They don’t talk about winning, they just get on and do the job and win all the time at what they’re doing. Everyone is there to help each other, everyone is respectful of each other, which I really like and it’s very genuine, which is very unique.

You still have challenges every day, which I like, but you feel like everyone is there with you. If you have a problem, you could ring anybody up, talk to them and they will generally roll in behind you.

What were the biggest challenges of relocating?

This is going to be a funny answer. I actually thought I would have had challenges, I was prepared for this to be very messy, but I was very fortunate in that I found a house, found temporary accommodation quite readily and was able to purchase a car quite quickly.

To be brutally honest, I think the biggest challenge would have been just my mindset of actually going up there and being away from home. My family are still in Dublin so during the week, I’m up here by myself. That’s a challenge, but the fact that I know there’s an end date to it and they’re going to move up makes it OK.

What were the major differences between Dublin and Belfast?

Obviously, Belfast isn’t as big as Dublin. It’s definitely more affordable – the cost of living is definitely significantly cheaper.

It’s a very compact city, very friendly. I have to say, since I’ve been up here, I have found the people that I’ve interacted with are very friendly, very professional – there’s a really good buzz. I would say Belfast is almost at a place that Dublin was 15 or 20 years ago.

There’s initial investment, a lot of building going on here and it’s steadily growing. And there’s a small, vibrant tech community growing here with a lot of positivity.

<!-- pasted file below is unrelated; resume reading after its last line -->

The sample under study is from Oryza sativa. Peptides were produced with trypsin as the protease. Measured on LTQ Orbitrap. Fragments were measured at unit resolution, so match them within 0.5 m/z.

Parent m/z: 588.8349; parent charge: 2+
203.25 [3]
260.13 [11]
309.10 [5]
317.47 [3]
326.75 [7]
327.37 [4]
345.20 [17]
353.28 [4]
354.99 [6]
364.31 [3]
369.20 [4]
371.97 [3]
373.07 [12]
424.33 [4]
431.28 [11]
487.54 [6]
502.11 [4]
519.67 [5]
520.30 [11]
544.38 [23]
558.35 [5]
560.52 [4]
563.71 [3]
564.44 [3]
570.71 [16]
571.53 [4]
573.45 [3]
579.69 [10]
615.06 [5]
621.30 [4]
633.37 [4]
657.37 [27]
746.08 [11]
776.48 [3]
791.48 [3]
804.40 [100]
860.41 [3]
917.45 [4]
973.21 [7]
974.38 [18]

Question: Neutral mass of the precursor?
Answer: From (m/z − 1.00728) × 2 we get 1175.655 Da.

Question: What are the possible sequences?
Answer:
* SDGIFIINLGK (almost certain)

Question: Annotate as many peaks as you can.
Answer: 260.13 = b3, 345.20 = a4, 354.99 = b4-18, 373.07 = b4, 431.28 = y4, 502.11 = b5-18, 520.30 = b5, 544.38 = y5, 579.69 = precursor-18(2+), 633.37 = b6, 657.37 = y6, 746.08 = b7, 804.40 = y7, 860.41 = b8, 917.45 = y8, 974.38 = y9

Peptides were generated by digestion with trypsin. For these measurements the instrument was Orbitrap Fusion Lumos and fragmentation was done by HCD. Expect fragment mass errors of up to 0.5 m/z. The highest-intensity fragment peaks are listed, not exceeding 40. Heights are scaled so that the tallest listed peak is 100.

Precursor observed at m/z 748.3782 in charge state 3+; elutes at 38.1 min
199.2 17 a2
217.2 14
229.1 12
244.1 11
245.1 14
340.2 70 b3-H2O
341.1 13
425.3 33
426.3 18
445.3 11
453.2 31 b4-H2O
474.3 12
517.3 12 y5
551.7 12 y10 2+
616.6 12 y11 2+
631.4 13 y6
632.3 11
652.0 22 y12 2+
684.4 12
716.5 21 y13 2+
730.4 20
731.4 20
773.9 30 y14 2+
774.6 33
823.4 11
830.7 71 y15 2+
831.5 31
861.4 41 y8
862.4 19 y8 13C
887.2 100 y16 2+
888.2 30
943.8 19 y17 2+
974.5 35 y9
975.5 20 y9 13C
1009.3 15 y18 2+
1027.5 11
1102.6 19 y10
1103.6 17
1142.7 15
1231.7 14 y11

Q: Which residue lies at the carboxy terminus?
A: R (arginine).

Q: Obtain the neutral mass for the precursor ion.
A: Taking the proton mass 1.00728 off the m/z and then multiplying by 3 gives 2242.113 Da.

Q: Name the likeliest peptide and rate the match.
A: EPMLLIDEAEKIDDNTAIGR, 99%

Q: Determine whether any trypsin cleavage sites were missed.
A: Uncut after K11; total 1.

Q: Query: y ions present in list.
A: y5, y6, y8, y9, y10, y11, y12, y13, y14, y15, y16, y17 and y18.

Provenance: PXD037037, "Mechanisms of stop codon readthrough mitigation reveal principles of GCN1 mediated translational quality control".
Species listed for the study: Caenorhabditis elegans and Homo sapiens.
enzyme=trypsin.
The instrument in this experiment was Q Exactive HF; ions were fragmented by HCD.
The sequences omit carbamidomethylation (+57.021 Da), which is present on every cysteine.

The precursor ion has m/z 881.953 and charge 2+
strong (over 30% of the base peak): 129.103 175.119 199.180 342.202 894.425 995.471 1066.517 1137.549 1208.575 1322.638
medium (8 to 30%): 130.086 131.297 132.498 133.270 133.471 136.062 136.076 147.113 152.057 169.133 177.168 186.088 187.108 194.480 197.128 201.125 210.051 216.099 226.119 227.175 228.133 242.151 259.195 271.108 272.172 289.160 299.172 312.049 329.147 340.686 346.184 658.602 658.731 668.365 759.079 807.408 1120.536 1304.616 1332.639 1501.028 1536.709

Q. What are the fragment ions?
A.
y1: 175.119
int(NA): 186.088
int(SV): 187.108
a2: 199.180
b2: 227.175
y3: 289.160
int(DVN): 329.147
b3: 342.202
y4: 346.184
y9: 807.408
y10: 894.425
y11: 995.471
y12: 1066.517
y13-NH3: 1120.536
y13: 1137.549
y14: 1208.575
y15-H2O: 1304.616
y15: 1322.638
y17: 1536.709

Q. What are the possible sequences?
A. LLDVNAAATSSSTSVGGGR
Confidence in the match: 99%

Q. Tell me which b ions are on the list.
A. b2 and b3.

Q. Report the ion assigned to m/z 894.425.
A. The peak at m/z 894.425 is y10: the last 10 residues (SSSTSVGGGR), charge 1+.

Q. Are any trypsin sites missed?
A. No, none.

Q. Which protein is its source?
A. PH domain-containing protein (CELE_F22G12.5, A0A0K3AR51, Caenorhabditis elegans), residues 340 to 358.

How do your working life and other supports help to make you feel at home there?

Proofpoint has been very supportive. Obviously, you can’t make a move from one country to another, or one city to another, without having your family backing you and knowing that it’s the right thing to do, so, when you have that and it’s one of these opportunities that you really couldn’t say no to, that does help.

What I will say is, you could move to the best company for all the right reasons except for the location and you could be unsettled when you move. I have to say that the first day I was in Belfast, I was thinking, ‘What’s the story here?’

But every day, I go out for a walk around the city and find it’s a lovely place to walk around most times of the day. I feel like it’s a safe place, there’s a lot of activity going on, there’s a good buzz to the city and there are a lot of restaurants and things to do.

What do you like most about your adopted home?

I like the fact that you can walk around Belfast. It’s quite safe and I like the friendliness of the people – and that’s the people I interact with in shops, for services throughout the city as well as in the office and in a professional capacity.

I like going out at lunchtime and walking around the city. In the evening time, I like going to the restaurants. It’s also lovely where we’re buying our house in south Belfast. It’s very pleasant and family-oriented.

Belfast has a lot of the pluses that Dublin has, but on a smaller, more compact scale. It hasn’t lost the run of itself, and I hope it never does.

What advice would you give to others who are planning to relocate for work?

Go to places with an open mind. Don’t pre-judge the place. If you’re thinking of going somewhere, go there for a week or a weekend and experience it. Get the vibe of the place. I think it will help you in making your decision.

Approach the move with an open mind. Focus on the company or the role you’re looking for. If you find that and you’re open to moving, I don’t think you’ll have any worries.